On the other hand, criticism of Mike was implied in the link I provided to his reaction to the Bohannon sting. (You’ll find that link in the lecture text, though obviously not in the lecture video.) I provided that link as one in a string of references to reactions that I felt were inappropriately negative.
Either way, Mike’s response here is still generous. 🙂
No worries at all — I was actually pleased to be called out by name at that point in the Q&As, because it was a welcome confirmation that my actual position on this is properly understood (at least by Rick). I’ll avoid discussing the Bohannon article here, since that’s a bit off the actual topic, beyond saying that I stand by what I wrote in the article that Rick linked, and that I doubt Rick himself would find much to disagree with in its substance (as opposed to its tone).
here is something perhaps of interest to you re open-access publishing:
Tötösy de Zepetnek, Steven, and Joshua Jia. “Electronic Journals, Prestige, and the Economics of Academic Journal Publishing.” CLCWeb: Comparative Literature and Culture 16.1 (2014): http://dx.doi.org/10.7771/1481-4374.2426
with best regards,
totosy de zepetnek, steven phd professor
purdue university & purdue university press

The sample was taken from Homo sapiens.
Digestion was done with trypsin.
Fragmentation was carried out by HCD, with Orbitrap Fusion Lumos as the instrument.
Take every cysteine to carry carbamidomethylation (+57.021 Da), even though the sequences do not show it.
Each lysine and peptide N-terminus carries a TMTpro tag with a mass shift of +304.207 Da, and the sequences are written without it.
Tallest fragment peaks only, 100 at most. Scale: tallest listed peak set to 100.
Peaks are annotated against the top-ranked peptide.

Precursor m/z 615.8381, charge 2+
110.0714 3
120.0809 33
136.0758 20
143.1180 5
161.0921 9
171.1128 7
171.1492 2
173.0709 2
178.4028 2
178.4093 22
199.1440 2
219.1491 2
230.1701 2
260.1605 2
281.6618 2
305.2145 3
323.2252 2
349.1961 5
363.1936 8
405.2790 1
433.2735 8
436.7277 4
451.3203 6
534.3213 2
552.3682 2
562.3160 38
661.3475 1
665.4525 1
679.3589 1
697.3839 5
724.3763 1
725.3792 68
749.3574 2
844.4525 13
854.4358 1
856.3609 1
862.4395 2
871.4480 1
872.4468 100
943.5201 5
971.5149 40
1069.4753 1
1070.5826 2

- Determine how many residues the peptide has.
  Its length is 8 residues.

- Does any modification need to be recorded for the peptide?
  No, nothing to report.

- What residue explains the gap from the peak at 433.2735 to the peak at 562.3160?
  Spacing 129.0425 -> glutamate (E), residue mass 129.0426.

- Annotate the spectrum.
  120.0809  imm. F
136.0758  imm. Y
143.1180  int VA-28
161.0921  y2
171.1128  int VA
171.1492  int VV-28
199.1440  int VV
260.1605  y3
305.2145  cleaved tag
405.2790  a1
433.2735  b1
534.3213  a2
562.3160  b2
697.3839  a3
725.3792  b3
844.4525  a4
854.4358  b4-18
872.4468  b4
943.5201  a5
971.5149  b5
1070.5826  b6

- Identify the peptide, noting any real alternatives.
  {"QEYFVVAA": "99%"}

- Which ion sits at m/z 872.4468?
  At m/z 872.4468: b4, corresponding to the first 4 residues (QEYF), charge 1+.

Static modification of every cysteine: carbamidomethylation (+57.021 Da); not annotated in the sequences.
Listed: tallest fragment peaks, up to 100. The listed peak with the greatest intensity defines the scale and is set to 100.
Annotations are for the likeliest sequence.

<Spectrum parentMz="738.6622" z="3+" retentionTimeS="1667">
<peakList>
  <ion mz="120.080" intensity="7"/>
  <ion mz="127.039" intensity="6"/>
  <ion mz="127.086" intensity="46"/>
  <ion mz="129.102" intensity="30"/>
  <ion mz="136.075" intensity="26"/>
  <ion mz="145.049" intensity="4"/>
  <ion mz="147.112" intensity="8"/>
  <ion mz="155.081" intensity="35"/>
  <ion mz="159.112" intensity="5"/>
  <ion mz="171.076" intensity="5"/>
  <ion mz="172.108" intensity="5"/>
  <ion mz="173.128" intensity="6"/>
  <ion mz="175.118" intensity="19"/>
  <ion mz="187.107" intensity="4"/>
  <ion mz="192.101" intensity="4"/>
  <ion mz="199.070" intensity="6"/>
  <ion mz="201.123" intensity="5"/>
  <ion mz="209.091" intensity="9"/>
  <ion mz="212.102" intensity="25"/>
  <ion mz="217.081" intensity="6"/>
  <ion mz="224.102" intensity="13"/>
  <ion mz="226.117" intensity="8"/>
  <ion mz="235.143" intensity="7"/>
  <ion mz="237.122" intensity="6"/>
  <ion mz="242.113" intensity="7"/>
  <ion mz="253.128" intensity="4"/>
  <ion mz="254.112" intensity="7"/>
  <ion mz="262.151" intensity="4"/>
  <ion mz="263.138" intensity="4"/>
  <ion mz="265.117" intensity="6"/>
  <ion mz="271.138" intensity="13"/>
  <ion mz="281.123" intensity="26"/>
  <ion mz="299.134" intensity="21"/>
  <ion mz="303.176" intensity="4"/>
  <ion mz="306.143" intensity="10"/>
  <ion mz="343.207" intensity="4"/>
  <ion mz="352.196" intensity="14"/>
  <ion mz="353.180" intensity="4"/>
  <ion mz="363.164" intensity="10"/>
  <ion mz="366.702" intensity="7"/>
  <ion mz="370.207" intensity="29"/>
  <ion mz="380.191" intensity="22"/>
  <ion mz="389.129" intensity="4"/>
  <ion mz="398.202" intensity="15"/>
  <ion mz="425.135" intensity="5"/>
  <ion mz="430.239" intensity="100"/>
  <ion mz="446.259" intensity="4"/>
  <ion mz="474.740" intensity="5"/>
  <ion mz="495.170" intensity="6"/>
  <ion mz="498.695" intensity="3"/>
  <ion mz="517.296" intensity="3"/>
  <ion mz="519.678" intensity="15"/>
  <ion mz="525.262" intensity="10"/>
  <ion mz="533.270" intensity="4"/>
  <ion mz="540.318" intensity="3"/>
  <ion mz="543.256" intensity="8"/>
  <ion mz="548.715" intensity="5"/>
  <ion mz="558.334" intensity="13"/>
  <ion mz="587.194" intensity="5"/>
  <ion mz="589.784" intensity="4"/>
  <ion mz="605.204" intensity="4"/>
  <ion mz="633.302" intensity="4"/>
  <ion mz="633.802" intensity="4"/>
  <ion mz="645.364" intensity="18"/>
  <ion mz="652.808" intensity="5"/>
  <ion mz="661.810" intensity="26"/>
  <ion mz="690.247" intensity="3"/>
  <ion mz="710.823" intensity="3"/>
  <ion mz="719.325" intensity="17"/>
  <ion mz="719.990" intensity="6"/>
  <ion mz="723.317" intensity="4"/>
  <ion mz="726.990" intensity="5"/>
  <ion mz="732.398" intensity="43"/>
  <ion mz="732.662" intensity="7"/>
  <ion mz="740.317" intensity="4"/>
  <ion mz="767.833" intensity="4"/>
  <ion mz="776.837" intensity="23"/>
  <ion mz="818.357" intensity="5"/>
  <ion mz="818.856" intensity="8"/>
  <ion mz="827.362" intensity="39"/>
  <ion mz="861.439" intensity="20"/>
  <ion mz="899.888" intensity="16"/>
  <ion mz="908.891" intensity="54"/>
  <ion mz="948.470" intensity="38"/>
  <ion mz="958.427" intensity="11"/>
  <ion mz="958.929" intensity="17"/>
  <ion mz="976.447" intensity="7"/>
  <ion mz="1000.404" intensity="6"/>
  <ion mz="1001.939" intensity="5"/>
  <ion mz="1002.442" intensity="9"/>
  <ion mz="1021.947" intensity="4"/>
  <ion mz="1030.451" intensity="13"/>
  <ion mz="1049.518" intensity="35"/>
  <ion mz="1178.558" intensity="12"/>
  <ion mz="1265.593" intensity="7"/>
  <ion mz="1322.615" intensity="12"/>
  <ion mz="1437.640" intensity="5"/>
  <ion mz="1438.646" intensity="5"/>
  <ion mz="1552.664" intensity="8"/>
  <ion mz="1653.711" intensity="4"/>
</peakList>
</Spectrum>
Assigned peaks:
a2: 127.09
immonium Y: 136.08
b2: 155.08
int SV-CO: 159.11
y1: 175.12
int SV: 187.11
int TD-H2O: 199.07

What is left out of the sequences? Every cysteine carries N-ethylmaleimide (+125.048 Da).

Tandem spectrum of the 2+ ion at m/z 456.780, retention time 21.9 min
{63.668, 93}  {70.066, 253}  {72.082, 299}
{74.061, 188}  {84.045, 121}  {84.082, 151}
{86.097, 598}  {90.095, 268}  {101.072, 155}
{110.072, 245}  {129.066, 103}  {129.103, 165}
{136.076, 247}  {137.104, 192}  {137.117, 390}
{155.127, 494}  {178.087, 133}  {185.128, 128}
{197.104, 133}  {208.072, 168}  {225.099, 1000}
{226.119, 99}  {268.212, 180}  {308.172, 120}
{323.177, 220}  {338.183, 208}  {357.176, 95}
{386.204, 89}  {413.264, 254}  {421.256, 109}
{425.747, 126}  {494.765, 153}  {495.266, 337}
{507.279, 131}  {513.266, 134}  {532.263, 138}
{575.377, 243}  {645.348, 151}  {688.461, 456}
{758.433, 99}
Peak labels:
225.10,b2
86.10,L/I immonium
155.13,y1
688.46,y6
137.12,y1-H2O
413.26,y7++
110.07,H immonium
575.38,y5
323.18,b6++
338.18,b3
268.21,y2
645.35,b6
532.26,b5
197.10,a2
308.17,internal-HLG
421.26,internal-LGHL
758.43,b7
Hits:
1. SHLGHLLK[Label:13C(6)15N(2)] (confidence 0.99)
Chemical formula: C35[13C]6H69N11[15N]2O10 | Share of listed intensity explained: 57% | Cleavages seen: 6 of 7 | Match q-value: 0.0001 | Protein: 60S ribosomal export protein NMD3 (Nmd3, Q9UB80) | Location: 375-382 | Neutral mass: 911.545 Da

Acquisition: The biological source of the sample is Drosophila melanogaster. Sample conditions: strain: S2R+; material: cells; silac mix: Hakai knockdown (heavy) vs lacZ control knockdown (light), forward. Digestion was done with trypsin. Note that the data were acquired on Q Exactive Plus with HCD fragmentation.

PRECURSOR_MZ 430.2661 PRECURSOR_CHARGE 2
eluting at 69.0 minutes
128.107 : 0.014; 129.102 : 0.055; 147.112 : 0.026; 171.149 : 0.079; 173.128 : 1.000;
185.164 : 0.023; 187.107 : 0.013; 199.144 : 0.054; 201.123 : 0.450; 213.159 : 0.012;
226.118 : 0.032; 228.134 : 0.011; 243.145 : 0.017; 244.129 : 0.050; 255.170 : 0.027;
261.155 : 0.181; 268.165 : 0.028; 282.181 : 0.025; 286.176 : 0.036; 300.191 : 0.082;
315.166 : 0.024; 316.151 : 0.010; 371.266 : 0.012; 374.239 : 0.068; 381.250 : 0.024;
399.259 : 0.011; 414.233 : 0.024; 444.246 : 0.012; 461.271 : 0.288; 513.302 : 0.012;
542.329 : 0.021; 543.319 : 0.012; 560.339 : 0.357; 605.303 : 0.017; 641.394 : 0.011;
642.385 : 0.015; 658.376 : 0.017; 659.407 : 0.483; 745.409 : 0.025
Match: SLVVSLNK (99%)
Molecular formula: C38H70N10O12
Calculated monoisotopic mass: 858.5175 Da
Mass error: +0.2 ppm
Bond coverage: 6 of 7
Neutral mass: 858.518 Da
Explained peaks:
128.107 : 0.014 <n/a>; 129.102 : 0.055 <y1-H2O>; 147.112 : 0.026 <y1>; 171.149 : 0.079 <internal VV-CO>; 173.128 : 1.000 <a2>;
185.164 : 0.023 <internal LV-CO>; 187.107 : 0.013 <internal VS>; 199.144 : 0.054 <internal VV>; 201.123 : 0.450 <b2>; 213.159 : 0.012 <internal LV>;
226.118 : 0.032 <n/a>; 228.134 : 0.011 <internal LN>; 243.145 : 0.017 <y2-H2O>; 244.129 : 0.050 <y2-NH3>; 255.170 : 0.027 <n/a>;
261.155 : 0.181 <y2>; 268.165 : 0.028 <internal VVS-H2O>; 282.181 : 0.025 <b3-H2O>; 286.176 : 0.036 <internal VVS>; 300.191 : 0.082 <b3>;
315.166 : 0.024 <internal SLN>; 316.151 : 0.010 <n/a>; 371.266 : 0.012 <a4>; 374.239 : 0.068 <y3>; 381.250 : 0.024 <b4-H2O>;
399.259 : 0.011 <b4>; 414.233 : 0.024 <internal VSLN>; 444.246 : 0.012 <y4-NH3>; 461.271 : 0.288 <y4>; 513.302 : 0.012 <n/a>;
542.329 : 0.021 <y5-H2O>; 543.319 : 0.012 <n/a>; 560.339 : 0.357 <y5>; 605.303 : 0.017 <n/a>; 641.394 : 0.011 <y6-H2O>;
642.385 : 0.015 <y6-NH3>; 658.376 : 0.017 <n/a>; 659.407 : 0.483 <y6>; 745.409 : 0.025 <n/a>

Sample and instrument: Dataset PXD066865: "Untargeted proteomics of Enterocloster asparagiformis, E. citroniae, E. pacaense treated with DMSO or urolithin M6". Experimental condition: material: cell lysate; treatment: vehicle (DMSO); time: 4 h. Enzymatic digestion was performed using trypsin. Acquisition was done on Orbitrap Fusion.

I’ll start with the disclosure that I’m one of two Editors-in-Chief at PLOS Genetics, an open access journal, so apply whatever grain of salt you like to my comments. I like Rick’s call for rational discussion. That will certainly benefit all stakeholders. The point that most interested me in your talk was the critique that OA necessarily creates a perverse incentive that degrades quality because the end product isn’t sold (my paraphrasing). That’s an insightful observation but I wonder if it assumes that sale of product is the only (or at least the primary) currency that incentivizes quality through market pressure. Academic publishing may be more complex because there are at least two important currencies. There’s the traditional monetary currency, but there is also (for lack of a better term) the “currency of prestige”. Market pressure to maintain quality is exerted on OA journals because academic researchers want to publish their work in high quality venues. This preference stems from real-world pressures because tenure, promotion and compensation decisions typically use quality of scholarly output (as measured by publication outlet) as a metric. For most small to midscale OA journals (ignoring “mega-journals” which have their own unique economy) lowering their quality means sacrificing their customer base of academic researchers.